7. We have carefully considered the rival contention and perused the orders of the lower authorities. We have also considered the relevant judicial precedents placed before us. The undisputed facts of the case is that assessee is a form of chartered accountant carrying on the profession of chartered accountancy having a standing of almost 60 years, discontinued its business of internal audit by transferring it to an international firm Protivity by agreement dated 3-11-2010 titled as agreement for the purchase and sale of assets. According to the agreement, it is agreed by the parties that the assessee is engaged in the business of providing services related to internal audit and risk consulting practice. The buyer agreed to purchase the specified assets in terms of the above agreement and the assessee firm has agreed to transfer all rights/interest entitled in the specified assets. As per article 2 of the agreement it is further stated that the assessee firm is owner of the “purchased asset” agrees to sale, transfer aside and convey to the purchaser all the purchased assets. The purchased assets have also been defined in article 1 of the agreement, which means collectively “client relationships and goodwill.” The “client relationships” are also defined in the article 1 meaning the relationships, trade connections, referrals and future opportunities cultivated over the years in relation to the IARC practice including client contacts and/or contracts entered into with any other person in relation to the IARC practice and includes all rights, title and interest in the same together with the right to represent to 3rd parties that the purchaser is the owner of the aforesaid. The “client contracts” have also been defined in the article 1 meaning that the contracts or agreements or engagement letters of confirmation executive or issued novated by the clients which as on the completion date shall already reflect the engagement of the identified person of the purchaser by such clients to the satisfaction of the purchaser for availing of services by clients in relation to IARC practice and shall include any prior/in future relationships with such clients. In the same article 1 “goodwill” has also been defined meaning that the goodwill pertaining to the IARC practice which translates to a self generated asset comprising of client relationship and reputation generated and includes the right, title and interest with respect to business relating to IARC practice together with the right to represent to 3rd parties and that the purchaser is the owner of the aforesaid. Annexure B of the agreement shows list of IARC client and relationships of the company. Annexure C to the agreement shows the purchase price of INR 29 Lacs for client relationship and goodwill to be paid subject to the terms of the agreement. Further INR 4,700,000, which is to be paid in the 2nd part of the purchase price, which is not pertaining to this year’s release of one of the partner from partnership and his continuous employment with the buyer. Further scheduled 2 — 2 — 1 (a) shows the list of contracts in relation to the client relationship that are under negotiation as per the formats provided by the purchaser is an effective date and list of existing contracts with the respect to client relationships that do not contain standard clauses are set out in the formats provided by the purchaser. This agreement itself shows that before buying the IARC practice of the assessee the buyer has made a complete due diligence of the practice hand has purchased the ongoing contracts along with the client relationship for INR 2,900,000. As according to us the client list, contracts are property of the assessee firm which is connected with the profession of the assessee it falls into the definition of capital asset according to section 2(14) of the act. Therefore according to us the assessee has transferred it capital assets as defined under section 2(14) of the income tax act it cannot be said that the above sum received by the assessee is a capital receipt which is not chargeable to tax. According to us, the assessee has transferred capital asset, therefore, it is chargeable to tax under the head capital gain. It can also not be considered as a non-compete fees because in the agreement through which the assessee has received INR 29 Lacs does not talk about the non-compete conditions. For the same the assessee has entered into another agreement for which INR 1,600,000 have been paid by the buyer to the assessee, which has been offered by them as a non-compete fees as business income. Further, as the above client list and contract relationship is been built by the assessee over past 30 years it can also not be held to be a short-term capital asset but they are a long-term capital asset. Now the 2nd question arises about the cost of acquisition of these assets. The assessee has not purchased the reassessment are self-acquired therefore according to the provisions of section 55(2) (a) (ii) the cost of the acquisition of these essential be taken to be nil. Therefore INR 2,900,000 on by the assess is chargeable to tax under the head capital gain and the cost of acquisition being nil. Therefore, INR 2,900,000 cannot be taxed as non-compete fees and also cannot be considered as capital receipt but is chargeable to tax under the head capital gains. As the assessee has made an investment in the specified bonds and capital gain has arisen to the assessee from transfer of a long-term capital asset, assessee is also eligible for exemption under that section. In view of this ground number 1 of the appeal of the assessee is partly allowed.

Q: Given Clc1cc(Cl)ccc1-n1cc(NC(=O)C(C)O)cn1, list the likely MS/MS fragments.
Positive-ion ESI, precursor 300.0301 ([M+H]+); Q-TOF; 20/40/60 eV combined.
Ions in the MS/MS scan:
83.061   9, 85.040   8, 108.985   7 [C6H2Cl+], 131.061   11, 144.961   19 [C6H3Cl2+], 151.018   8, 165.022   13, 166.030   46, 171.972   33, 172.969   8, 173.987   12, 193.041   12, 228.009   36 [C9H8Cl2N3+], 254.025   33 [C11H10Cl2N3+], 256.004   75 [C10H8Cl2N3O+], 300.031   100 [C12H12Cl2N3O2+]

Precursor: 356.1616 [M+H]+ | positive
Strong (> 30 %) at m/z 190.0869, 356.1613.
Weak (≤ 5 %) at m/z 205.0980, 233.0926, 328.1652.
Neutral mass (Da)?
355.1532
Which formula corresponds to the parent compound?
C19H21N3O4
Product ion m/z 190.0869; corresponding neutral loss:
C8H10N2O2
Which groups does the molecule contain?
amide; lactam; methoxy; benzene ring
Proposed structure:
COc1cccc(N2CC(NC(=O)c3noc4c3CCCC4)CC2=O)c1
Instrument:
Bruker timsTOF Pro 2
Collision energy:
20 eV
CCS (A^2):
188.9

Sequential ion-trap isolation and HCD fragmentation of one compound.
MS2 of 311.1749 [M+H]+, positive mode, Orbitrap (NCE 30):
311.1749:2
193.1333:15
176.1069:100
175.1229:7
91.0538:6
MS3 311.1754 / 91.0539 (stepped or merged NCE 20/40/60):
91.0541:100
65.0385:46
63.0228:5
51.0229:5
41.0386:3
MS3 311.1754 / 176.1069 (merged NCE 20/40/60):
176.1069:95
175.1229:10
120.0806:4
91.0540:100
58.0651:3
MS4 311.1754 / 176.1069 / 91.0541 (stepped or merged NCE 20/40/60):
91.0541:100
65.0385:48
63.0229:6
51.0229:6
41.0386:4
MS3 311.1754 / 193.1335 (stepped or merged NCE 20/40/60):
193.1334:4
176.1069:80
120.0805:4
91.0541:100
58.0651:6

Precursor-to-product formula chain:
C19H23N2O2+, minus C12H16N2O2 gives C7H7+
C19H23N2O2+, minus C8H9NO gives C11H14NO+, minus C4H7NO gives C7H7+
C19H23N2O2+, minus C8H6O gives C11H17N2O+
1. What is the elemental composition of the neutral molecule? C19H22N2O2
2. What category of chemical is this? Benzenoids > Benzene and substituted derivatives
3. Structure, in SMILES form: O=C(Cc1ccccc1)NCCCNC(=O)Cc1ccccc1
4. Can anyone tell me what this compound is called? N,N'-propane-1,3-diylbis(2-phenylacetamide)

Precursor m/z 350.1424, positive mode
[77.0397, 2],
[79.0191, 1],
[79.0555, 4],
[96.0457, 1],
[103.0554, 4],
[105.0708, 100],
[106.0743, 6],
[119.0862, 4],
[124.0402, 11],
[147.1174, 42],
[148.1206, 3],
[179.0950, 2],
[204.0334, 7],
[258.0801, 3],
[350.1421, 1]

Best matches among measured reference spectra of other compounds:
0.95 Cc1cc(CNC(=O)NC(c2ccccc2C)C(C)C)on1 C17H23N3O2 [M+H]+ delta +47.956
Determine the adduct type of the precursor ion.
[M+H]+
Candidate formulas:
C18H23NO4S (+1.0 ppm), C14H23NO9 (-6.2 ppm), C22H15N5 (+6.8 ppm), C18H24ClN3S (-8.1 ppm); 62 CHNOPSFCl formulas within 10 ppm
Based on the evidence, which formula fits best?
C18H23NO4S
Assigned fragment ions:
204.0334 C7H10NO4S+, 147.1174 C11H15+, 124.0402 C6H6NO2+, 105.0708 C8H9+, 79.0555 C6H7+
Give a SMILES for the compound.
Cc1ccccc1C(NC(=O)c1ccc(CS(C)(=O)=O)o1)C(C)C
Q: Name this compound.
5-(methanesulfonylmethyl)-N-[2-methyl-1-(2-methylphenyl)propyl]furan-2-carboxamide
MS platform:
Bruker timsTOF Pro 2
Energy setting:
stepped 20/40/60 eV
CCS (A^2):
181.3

8. The second issue in the appeal is with respect to the disallowance of Rs. 4972773 as bonus paid to the partners. The brief fact shows that the firm was carrying on the profession of the chartered accountancy in terms of the partnership deed dated 29-9-2006 and 19-11-2010 read with the supplementary deed dated 18-11-2010 and 31-3-2010. On 18-11-2010 one the partners of the firm retired to take up employment with the Protivity and the supplementary deed dated 18-11-2010 was to sanction bonus to all the existing seven partners before a new partner could be entered. Subsequently, a supplementary partnership deed dated 31-3-2011 was entered into an additional bonus for remaining six partners was sanctioned. The learned assessing officer referred to para number 13(C) of the partnership deed dated 29-9-2006 and stated that the partners may be entitled to be paid bonus and commission on net profits of the firm after charging the above salary and bonus so however that the payment of bonus and commission sell be at the absolute discretion of the partners and will be paid with the concurrence of all the partners and paid to all 3 or any of the working partners as decided by the partners. Subsequently on 18-11-2010 and 31-3-2011, the assessee resolves to sanction bonus to all the partners. As per partnership deed dated 18-11-2010 the bonus of INR 5 322484 was sanctioned and as per the partnership deed dated 31-3-2011 Rs. 1464834 was authorised. Therefore the total bonus payment authorised by the assessee was of INR 6787318. The above bonus payment was authorised in the partnership deed. The learned assessing officer noted that the Hon’ble Delhi High Court in Sood Bridge associates v. CIT has held that for allowability of remuneration to the partners the partnership deed must quantify or provide the manner of computing the remuneration payable to the partners and it should not be left to the discretion of the partners to be decided based on further negotiation letter on. The assessing officer further held that that the clause 13(C) of the partnership deed dated 29-9-2006 did not specify the amount of bonus payable not prescribe any manner of computation for the same, hence, according to him the above bonus is not allowable to the assessee. He further stated that though the assessee firm appears to agree with this proposition and it executed two more supplementary partnership deed dated 18-11-2010 and 31-3-2011, which quantified the said bonus. Therefore, he held that no bonus paid to the partners during the relevant previous year could be allowed based on the partnership deed dated 29-9-2006. Thereafter, he referred to the provisions of section 40(b) of the income tax act and noted that the partnership deed can only sanction payment of bonus with prospectively and not retrospectively, the payment can only be to a partner and not to someone who has retired as a partner, the supplementary partnership deeds can only sanction payment of bonus subsequent to that. He further held that the payment made in accordance with the supplementary partnership deed executive on the last day of the financial year cannot be allowed for the financial year as it would amount to sanctioning the bonus with retrospective effect. He further held that Shri Akshay Bhalla retired from the firm with effect from 18-11-2010 and bonus sanctioned to him by partnership deed dated 18-11-2010 cannot be allowed under the income tax act. Therefore out of the total bonus paid of INR 6 787318 for the full year he computed the allowable bonus for 4 months and 12 days out of 12 months and stated that only INR 1814544 is allowable to the assessee. Consequently, he disallowed INR 4972773 as excess bonus paid during the year.